It's all very clouded really.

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  • 2
    jscole wrote on 3rd May 2011

    The problem eventually comes down to money. You can design a resilent system but if 50% of the cost is for a 0.01% probability, the bean counters will say that it is counter productive. The true cost of not having a contingency for the 0.01% probability happening is (as the Japanese disaster has demonstated) is much greater; but as a systems supplier, the counter argument is that that is the customer's risk, not the vendors. Whilst there is always going to be a vendor / customer division, we must work in a more 'joined up' manner, where the customer is willing to pay more to enable the vendor to protect the interests (financial, human, etc) of the customer. The problem is that the customer is not willing to pay for their own protection - they will only deal with the lowest cost provider (i.e. the one who has sacrifice resiliance) and sit fingers crossed hoping that the inevitable does not happen.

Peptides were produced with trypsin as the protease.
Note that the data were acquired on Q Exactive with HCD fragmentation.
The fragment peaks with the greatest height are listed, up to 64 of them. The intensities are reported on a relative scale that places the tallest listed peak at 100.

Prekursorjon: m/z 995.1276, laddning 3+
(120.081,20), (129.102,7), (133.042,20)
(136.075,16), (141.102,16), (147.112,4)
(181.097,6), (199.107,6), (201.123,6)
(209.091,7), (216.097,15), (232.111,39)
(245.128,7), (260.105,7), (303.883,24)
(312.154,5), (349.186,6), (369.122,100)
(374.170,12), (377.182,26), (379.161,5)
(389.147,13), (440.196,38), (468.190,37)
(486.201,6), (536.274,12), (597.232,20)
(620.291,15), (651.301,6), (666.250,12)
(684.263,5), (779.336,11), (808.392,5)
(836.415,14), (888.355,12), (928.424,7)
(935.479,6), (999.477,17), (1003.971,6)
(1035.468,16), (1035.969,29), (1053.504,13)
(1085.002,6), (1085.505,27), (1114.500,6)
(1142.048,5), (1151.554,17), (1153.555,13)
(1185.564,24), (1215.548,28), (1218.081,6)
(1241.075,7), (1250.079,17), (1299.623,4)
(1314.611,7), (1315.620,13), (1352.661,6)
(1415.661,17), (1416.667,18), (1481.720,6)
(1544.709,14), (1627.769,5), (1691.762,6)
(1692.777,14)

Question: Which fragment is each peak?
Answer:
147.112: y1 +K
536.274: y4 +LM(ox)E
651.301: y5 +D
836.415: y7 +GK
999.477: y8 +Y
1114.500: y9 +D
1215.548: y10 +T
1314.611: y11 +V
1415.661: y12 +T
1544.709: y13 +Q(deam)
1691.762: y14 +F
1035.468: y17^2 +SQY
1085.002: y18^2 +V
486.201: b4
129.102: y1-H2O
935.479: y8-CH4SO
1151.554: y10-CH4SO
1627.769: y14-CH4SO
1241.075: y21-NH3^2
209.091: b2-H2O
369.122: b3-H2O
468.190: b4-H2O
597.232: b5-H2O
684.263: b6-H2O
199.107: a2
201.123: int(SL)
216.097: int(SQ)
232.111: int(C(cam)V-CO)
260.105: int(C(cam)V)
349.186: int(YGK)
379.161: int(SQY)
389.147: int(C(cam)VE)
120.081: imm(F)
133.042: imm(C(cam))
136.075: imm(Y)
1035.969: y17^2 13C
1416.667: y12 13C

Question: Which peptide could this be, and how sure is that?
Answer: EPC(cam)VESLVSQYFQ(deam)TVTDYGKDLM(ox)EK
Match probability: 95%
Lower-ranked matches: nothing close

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  • 3
    Stephen Cole wrote on 14th May 2011

    Cloud computing makes no sense. Why develop high capacity and high speed secondary memory components (hard-drives, flash drives, etc), and then choke yourself on the network bandwidth?! The necessity for updates is mute as it is not immediately necessary to continue functioning. Updates should be a quiet time activity performed automatically by your computer. It suggests the need for more intelligence in the OS, not the need for a whole new computational framework like Cloud computing. The cloud is good for raw data and its sharing. It is not good for application download on demand. Realistically, the whole concept of the Cloud is purely about bean counting. Something I find total nonsense given that the action of counting the beans accumulatively costs more than just getting on with the job!

    The deep seated problem is more societal and not technical. The cloud computing concept as it is currently envisaged is a nonsense. I do see a cloud computational environment of some kind, but more along the lines of that developed by SETI, where economic number-crunching is needed. Otherwise we might as well just call the whole world a processor and turn it into a mega core silicon lump!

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About the author
Chris is a technology and policy futurologist. Chris has been in the IT industry since 1980. His roles have spanned Honeywell, ICL, HP, Microsoft and Capgemini. He is a Fellow of the BCS and a Fellow of the RSA.